Brookline War Memorial
Leo Reitmeyer

United States Navy (1775-present)

Leo J. Reitmeyer - United States Navy
Shipfitter - USS Medusa (1941-1945)

Battle of Pearl Harbor

Leo John Reitmeyer was born on September 7, 1913, the sixth of ten children of Rose and August Reitmeyer. He had six brothers, Harry, Frederick, John, Vincent, Gilbert and Ralph, and three sisters, Frances, Rita and Jean. The Reitmeyer family lived at 1829 Woodward Avenue, then moved to 516 Bellaire Avenue.

Leo was a graduate of Resurrection Elementary and South Hills High School. Like his brothers John and Ralph, Leo also served in the United States Navy during World War II. He left home to join the Navy on May 2, 1938 and was stationed aboard the USS Medusa, a repair ship that was moored at Pearl Harbor on December 7, 1941.

Skilled in metal-working like his older brother John, Leo was assigned as a shipfitter. A naval Shipfitter's duties include fabricating, assembling and erecting all structural parts of a ship. They were the skilled mechanics who kept a ship at sea structurally sound. In battle, they were called upon to perform whatever tasks necessary to keep their ship seaworthy.

Shipfitter Leo Reitmeyer was aboard the USS Medusa on that fateful December morning, the day that will live in infamy, and witnessed first-hand the Japanese attack that prompted America's entry into the war.

USS Medusa (AR-1) - 1942
The Repair Ship USS Medusa (AR-1) at Pearl Harbor in February 1942.

The USS Medusa (AR-1) was one of the ships that fired some of America's first shots of World War II. They engaged one of the Japanese mini-submarines sent to infiltrate Pearl Harbor ahead of the carrier-based air attacks. The Medusa fired upon, then tracked, the enemy intruder until the destroyer USS Monaghan arrived to put the submarine out of action. During the air attacks, anti-aircraft machine gunners from the Medusa claimed two Japanese Aichi D3A1 dive bombers shot down during the attack.

After the attack, the ship and her crew went to work in her primary role as a repair ship, provided equipment, ammunition, food, beverages and fuel to many of the ships and units in and around the harbor. The ship also assisted in efforts to rescue men trapped in the hull of the capsized anti-aircraft training ship Utah.

USS Curtiss and USS Medusa at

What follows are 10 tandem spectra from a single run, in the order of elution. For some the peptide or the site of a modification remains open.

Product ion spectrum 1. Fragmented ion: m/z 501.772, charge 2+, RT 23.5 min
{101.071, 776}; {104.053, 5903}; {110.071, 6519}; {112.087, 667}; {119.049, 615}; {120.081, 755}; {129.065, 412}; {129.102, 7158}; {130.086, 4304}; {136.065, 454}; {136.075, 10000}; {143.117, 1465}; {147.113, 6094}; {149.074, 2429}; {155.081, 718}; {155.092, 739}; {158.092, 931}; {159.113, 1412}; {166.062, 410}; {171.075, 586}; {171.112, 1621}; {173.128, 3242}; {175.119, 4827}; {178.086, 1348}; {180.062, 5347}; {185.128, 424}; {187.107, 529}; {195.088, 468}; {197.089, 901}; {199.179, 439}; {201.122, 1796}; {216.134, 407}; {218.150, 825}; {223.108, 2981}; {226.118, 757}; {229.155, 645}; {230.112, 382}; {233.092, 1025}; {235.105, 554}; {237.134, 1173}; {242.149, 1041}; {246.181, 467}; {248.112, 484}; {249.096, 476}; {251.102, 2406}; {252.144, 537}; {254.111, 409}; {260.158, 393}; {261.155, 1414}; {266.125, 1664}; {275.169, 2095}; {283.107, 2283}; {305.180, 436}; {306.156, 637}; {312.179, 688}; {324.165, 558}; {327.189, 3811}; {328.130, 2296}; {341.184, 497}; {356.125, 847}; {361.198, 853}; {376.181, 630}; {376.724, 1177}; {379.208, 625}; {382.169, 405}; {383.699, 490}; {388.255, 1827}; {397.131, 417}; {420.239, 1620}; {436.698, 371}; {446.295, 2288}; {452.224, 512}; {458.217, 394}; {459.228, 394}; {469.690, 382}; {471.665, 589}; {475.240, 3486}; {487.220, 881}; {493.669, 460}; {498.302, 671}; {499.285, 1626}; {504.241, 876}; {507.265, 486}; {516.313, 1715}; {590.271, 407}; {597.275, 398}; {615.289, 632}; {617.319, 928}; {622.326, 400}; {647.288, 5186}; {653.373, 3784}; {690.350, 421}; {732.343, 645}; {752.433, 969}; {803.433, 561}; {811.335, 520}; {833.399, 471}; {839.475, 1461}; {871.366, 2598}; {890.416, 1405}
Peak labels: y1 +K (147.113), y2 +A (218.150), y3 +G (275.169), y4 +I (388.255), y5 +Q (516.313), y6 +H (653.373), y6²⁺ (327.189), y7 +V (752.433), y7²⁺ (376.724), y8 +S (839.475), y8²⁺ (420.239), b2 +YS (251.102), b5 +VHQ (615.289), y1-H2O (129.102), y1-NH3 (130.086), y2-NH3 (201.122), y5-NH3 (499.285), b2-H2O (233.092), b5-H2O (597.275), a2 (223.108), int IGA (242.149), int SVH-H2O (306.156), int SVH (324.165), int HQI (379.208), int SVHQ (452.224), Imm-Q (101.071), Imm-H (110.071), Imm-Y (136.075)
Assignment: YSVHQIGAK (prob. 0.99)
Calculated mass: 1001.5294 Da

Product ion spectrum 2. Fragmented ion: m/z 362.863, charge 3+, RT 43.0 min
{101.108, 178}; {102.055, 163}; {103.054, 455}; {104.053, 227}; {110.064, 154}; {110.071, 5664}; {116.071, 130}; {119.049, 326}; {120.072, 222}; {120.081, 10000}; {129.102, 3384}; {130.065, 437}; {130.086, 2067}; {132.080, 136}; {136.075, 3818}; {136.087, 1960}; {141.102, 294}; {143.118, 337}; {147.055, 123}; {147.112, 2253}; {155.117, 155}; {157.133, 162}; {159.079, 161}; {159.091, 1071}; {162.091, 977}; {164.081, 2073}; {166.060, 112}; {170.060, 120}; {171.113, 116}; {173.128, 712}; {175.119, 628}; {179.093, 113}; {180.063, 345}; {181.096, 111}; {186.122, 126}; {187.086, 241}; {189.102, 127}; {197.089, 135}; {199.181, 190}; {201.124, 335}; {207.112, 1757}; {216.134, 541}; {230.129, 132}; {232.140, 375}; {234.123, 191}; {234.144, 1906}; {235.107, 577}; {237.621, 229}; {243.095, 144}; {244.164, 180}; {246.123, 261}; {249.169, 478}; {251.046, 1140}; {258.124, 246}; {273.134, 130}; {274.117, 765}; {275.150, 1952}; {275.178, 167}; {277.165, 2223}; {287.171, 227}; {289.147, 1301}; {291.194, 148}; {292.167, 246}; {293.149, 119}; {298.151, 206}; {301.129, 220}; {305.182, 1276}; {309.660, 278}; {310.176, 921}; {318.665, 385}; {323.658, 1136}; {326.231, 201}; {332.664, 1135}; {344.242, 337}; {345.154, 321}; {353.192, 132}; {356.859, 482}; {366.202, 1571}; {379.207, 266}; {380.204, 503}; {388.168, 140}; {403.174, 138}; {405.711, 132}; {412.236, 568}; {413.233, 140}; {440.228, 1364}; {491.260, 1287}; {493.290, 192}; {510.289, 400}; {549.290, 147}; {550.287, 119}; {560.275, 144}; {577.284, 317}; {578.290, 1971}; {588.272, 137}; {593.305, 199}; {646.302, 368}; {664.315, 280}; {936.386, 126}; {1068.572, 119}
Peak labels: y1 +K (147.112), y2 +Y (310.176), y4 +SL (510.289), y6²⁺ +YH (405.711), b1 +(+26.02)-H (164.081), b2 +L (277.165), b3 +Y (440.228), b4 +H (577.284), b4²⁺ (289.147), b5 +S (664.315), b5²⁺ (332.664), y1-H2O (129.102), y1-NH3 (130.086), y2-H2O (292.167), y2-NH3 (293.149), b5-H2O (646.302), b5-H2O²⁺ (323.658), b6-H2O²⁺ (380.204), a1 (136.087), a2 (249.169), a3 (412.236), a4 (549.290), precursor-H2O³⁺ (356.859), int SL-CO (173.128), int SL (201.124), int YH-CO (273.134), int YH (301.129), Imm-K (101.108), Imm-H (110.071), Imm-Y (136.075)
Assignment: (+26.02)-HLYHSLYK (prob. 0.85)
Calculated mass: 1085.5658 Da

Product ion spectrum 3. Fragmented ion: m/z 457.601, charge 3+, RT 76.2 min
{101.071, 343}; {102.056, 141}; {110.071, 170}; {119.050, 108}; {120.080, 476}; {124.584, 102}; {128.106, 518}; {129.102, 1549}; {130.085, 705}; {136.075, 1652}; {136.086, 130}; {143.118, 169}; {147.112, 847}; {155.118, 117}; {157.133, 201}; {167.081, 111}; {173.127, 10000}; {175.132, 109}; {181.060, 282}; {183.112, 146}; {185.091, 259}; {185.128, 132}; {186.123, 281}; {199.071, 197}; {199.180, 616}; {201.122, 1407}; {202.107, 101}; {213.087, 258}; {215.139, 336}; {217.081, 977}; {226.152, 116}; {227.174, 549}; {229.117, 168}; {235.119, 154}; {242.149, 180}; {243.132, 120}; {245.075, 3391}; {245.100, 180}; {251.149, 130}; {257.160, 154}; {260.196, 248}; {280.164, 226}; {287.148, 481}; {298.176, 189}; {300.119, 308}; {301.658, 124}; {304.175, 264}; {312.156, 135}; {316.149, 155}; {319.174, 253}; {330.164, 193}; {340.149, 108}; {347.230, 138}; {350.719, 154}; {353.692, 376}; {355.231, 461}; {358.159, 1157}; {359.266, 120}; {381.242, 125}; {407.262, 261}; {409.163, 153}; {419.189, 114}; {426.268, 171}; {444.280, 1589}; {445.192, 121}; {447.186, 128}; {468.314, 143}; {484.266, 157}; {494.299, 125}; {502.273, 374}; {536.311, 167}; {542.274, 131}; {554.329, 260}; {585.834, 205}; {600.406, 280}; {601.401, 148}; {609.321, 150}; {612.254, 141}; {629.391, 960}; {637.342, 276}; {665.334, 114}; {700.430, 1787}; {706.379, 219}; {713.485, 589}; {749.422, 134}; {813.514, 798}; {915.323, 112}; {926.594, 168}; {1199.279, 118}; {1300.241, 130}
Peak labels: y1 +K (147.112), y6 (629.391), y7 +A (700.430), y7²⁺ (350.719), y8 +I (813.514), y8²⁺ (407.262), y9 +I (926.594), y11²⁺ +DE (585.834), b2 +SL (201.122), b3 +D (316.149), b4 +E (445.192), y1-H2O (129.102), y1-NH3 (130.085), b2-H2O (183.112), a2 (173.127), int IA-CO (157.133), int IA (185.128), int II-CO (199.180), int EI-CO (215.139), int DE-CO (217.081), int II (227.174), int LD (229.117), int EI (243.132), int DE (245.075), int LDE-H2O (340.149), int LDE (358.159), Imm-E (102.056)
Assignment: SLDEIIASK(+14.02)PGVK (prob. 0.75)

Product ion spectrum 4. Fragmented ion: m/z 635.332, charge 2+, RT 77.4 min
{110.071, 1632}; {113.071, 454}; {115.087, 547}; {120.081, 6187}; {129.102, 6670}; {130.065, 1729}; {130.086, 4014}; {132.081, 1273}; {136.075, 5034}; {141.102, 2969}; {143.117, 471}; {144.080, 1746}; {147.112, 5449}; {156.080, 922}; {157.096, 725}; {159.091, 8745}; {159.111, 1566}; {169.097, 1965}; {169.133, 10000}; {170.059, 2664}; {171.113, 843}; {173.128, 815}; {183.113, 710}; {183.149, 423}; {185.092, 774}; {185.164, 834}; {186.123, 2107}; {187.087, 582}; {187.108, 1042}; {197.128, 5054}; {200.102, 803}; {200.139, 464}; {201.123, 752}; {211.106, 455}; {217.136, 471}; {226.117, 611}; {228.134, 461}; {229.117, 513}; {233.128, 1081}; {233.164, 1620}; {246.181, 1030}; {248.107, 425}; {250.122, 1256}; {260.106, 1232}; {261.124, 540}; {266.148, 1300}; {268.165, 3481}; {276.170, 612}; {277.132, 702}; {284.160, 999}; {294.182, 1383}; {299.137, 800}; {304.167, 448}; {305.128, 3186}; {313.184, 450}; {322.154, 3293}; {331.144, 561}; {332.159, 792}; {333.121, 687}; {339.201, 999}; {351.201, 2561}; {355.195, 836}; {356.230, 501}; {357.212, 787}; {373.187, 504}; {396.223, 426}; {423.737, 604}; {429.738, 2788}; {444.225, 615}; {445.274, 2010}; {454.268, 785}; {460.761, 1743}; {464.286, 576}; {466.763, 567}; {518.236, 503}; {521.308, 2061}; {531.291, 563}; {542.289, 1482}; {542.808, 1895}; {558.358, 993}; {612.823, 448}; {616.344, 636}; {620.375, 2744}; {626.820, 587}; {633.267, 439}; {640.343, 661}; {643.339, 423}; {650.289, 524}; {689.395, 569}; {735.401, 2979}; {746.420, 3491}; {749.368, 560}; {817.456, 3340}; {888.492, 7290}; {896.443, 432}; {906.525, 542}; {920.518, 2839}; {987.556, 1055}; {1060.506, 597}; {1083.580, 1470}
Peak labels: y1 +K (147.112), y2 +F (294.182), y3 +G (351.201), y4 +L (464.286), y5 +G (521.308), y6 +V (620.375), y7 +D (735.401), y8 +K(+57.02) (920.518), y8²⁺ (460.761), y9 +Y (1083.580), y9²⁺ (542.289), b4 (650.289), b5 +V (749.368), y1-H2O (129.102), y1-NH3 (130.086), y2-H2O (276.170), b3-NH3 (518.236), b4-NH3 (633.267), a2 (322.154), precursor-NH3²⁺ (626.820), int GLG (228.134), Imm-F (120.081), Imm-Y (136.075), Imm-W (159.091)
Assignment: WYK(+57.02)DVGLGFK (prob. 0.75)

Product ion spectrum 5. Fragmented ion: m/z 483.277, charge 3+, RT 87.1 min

Pearl Harbor - December 7, 1941.
The damaged USS Curtiss (AV-4), left, and USS Medusa (AR-1), at their
moorings soon after the Japanese raid on December 7, 1941.

The USS Medusa remained in Pearl Harbor for over a year, assigned to the Service Force, to aid in the clean-up efforts around the port.

In April 1943 the ship headed for the combat area in the South Pacific. The ship was involved in repair work at several of the fleet service ports, with duty at Havannah Harbor, Milne Bay, Guadalcanal, Manus Island and San Pedro Bay in the Philippines. When the war ended, the Medusa continued her fleet repair work until returning to the United States on October 31, 1945.

From February 22 to September 27, 1944, Leo was assigned to a duty station in San Diego. Here he met and married his wife Helen Torisky, on November 4, 1944, in Saint James Cathedral. The ceremony was performed by the Most Reverend Charles F. Buddy, Bishop of the Diocese of San Diego.

USS Medusa five cent token        USS Medusa five cent token

Shipfitter Leo Reitmeyer continued his service in the Navy for another two years, retiring as a ten-year veteran on February 27, 1948.

After his days in the Navy, Leo and Helen returned to Pittsburgh, where he began a career as a Postal Service employee. First they lived in Penn Hills, then moved to Brookline where the couple purchased a home on Midland Avenue.

Helen and Leo had three kids: Leo Jr., Francis and Kathy. World War II veteran and long-time Brookline resident Leo Reitmeyer, a Pearl Harbor survivor, passed away on June 28, 2000. He is buried in Queen of Heaven Catholic Cemetery.

USS Medusa (AR-1) - Pearl Harbor Addendum

Pearl Harbor under attack Dec 7, 1941.    Pearl Harbor under attack Dec 7, 1941.
The Japanese sneal attack on Pearl Harbor brought the United States into World War II.